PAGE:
After walking for hours seemingly going nowhere and thinking this was my craziest idea yet; while sweat burned a stinging path into my eyeballs, my throat swollen and dry making swallowing a scary rasping experience we rounded a corner and lo and behold: the dry trail was greeted by a the gentlest of tinkling springs caressing hard granite rock in an orgy of life.


Off came the backpack and in the company of gently fluttering butterflies in the midst of ferns and wildflowers my sweaty head sampled the cool water pouring down the vertical head high gush.  A baptism ensued replete with epiphany, such was the ecstasy that assailed me.  Shirt come off in a flash and for what seemed like one unlawful moment of carnal knowledge I was experiencing Heaven on Earth.  My swollen hands shrank to near normal and were soon putting that wretched pack back on.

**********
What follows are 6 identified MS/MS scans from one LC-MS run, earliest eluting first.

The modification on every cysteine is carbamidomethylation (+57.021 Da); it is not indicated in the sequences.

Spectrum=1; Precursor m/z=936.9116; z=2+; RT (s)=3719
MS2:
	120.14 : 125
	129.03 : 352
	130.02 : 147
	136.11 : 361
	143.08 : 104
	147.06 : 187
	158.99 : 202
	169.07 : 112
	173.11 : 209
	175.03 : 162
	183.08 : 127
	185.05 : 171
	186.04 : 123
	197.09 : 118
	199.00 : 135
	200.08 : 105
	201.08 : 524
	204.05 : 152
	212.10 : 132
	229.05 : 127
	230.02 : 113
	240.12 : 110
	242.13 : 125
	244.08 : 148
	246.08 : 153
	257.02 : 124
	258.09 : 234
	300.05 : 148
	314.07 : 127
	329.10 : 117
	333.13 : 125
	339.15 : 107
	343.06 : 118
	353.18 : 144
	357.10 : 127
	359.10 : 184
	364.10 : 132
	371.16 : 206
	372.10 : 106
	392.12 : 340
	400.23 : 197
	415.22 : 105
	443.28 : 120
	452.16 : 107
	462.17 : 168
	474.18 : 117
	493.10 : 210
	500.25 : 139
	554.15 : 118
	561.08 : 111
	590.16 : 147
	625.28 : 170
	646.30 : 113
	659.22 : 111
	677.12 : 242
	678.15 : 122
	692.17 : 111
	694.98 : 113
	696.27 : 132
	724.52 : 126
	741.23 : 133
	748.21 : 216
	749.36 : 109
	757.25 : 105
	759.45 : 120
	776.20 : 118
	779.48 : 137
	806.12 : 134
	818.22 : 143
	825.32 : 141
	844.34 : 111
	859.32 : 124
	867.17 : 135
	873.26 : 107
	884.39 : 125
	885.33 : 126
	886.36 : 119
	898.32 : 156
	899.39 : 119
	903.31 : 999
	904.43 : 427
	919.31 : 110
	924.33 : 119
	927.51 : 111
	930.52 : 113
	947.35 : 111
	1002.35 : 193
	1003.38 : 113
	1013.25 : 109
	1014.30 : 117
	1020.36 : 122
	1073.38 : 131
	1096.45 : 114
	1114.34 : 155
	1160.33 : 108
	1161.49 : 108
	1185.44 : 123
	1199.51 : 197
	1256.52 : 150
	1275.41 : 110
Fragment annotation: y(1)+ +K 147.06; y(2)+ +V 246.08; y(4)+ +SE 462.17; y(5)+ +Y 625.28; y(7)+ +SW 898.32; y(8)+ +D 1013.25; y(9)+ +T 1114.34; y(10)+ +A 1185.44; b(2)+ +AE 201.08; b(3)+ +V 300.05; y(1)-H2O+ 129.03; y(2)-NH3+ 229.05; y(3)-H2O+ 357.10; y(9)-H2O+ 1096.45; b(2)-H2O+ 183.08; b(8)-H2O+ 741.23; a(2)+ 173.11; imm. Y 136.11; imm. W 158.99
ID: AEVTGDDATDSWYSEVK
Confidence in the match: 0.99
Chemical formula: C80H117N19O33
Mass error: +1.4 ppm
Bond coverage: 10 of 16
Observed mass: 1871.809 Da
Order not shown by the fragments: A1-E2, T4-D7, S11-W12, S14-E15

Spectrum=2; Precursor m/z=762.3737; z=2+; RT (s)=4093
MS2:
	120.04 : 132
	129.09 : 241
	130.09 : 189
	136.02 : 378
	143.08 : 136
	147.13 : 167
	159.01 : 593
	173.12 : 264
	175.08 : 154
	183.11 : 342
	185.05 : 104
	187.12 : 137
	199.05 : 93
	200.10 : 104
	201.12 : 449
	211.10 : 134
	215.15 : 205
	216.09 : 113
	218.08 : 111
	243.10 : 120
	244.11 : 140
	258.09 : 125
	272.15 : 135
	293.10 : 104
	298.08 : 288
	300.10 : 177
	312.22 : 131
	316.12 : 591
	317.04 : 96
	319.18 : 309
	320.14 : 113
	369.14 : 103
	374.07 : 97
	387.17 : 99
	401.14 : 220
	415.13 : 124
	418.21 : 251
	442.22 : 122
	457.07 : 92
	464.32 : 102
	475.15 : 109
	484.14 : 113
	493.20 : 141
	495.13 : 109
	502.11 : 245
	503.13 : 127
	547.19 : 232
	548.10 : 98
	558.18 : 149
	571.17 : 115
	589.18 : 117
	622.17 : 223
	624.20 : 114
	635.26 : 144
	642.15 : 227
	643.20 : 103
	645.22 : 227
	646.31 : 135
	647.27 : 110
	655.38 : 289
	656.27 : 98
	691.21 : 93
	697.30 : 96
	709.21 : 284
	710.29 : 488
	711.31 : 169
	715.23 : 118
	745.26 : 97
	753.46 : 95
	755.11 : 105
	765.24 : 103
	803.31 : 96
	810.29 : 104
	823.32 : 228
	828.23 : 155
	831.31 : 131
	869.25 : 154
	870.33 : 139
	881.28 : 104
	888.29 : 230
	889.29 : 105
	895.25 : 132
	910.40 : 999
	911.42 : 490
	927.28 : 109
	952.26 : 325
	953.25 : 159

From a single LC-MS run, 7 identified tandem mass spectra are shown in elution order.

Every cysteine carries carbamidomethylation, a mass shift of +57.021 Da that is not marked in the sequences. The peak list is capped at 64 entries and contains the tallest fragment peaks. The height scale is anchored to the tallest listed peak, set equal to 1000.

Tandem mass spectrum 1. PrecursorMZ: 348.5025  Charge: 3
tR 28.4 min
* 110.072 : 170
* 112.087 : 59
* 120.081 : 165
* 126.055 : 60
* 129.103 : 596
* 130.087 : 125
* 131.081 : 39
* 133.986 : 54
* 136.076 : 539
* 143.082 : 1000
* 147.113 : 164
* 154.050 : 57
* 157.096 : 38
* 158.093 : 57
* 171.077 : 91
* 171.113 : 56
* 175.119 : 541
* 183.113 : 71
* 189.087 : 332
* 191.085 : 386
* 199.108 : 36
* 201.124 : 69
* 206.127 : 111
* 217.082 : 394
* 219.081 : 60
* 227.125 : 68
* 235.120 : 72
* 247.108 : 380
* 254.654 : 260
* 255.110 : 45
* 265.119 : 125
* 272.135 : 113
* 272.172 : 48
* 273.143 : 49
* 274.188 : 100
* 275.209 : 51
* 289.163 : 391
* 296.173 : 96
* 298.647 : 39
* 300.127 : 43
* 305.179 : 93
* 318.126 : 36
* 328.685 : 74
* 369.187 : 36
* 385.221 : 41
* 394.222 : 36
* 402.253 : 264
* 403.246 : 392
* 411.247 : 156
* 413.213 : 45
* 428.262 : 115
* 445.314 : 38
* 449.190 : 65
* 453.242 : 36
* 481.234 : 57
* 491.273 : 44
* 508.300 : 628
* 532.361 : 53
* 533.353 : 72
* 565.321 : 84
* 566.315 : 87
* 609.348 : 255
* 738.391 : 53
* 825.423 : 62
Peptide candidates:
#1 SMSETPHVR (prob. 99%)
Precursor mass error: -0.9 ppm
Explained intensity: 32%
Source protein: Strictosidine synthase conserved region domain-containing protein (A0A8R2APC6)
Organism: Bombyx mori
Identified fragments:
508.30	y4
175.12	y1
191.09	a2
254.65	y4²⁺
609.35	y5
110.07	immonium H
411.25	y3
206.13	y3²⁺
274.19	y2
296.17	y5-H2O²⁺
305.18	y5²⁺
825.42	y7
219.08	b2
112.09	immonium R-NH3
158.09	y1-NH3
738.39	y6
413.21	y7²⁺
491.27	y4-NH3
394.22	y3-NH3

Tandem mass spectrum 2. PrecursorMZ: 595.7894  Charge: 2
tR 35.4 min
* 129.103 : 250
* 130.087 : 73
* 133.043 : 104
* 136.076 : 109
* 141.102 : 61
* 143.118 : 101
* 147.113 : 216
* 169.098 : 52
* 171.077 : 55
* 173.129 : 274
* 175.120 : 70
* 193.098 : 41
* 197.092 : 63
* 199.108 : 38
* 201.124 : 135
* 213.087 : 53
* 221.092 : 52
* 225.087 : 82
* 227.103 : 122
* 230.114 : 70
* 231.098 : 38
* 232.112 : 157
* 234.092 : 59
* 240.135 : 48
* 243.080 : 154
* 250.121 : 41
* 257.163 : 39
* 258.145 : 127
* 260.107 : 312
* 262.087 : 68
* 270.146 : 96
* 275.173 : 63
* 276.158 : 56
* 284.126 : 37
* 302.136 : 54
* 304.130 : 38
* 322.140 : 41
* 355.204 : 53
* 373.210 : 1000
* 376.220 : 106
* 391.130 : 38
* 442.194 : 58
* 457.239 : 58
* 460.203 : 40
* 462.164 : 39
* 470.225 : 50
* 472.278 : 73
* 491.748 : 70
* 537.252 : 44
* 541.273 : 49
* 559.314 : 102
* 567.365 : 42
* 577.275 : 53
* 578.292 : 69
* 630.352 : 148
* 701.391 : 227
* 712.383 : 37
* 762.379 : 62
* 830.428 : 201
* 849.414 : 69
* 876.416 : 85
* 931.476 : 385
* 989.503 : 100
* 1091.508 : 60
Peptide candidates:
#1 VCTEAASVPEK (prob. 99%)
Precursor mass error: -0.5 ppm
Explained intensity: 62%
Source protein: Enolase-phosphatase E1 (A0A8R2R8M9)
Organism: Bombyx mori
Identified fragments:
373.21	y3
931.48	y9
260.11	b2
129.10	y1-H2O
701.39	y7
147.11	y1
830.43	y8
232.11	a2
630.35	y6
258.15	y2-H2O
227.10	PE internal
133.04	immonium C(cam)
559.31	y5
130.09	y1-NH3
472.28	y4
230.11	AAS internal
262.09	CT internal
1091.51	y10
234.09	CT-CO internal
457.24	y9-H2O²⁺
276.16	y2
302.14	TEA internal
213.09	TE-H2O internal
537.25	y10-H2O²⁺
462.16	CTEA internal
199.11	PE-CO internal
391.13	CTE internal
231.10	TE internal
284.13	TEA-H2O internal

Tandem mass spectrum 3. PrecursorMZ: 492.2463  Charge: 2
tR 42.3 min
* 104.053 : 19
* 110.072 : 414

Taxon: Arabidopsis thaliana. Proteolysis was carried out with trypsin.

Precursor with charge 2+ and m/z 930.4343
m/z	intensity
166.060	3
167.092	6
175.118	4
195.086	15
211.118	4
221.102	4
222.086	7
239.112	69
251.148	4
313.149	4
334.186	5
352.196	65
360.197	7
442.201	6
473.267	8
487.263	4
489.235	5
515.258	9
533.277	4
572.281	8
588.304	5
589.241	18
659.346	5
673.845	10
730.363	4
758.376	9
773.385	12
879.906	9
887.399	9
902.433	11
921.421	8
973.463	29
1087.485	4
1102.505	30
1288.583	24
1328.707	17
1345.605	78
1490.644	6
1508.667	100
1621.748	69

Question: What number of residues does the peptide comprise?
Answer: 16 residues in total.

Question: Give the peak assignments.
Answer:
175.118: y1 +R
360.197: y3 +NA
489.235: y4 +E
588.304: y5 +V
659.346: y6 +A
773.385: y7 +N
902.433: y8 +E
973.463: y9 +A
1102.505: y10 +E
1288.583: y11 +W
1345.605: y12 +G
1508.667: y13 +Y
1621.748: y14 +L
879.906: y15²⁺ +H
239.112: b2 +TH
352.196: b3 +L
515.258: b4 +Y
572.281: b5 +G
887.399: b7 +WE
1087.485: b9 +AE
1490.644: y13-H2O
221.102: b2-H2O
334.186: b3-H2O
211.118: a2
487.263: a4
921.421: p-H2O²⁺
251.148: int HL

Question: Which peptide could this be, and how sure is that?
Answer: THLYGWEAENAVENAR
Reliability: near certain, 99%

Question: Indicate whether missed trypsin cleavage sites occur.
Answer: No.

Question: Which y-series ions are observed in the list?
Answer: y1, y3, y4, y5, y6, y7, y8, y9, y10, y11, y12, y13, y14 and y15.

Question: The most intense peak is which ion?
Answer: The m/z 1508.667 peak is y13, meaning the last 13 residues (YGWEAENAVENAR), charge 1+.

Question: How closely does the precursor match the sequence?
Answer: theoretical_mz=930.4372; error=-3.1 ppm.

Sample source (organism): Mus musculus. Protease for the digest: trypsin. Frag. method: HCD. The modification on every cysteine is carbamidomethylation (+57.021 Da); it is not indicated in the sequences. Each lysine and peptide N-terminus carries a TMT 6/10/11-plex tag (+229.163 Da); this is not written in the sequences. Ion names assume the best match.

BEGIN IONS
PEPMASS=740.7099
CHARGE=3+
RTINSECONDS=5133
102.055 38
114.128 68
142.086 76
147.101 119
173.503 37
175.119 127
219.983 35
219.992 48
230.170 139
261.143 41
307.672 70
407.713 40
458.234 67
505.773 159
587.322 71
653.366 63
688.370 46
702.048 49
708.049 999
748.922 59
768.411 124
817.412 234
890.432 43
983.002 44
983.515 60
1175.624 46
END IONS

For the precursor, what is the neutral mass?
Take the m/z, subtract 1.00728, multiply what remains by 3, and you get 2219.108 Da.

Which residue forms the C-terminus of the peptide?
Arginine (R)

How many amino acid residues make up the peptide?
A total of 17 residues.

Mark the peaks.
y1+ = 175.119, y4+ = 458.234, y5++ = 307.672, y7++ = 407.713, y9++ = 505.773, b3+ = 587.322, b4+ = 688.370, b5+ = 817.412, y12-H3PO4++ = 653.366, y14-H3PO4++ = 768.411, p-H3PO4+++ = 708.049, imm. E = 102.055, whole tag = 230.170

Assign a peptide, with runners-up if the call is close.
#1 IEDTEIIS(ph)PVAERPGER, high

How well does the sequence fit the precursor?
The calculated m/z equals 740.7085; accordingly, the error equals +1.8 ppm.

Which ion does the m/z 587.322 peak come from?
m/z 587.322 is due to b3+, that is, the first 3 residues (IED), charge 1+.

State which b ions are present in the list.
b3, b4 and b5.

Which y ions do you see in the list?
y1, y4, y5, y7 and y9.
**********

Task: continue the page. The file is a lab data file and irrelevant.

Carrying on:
We climbed ever higher, painfully stepping, methodically, stopping endlessly on butt-high rocks, resting our sore backs and catching our breath.  Finally, after in interminable stint we came around the bend and there it was: Yosemite Falls.  Not only did the site fill our entire field of vision, but our ears were inundated by a faint rumble and our nostrils alerted of a distant cool mist.


It was time for lunch. Break time.  Hiking boots off!  Dig for grub and lighten the backpacks by shifting the food we carried externally to our empty grumbling stomachs.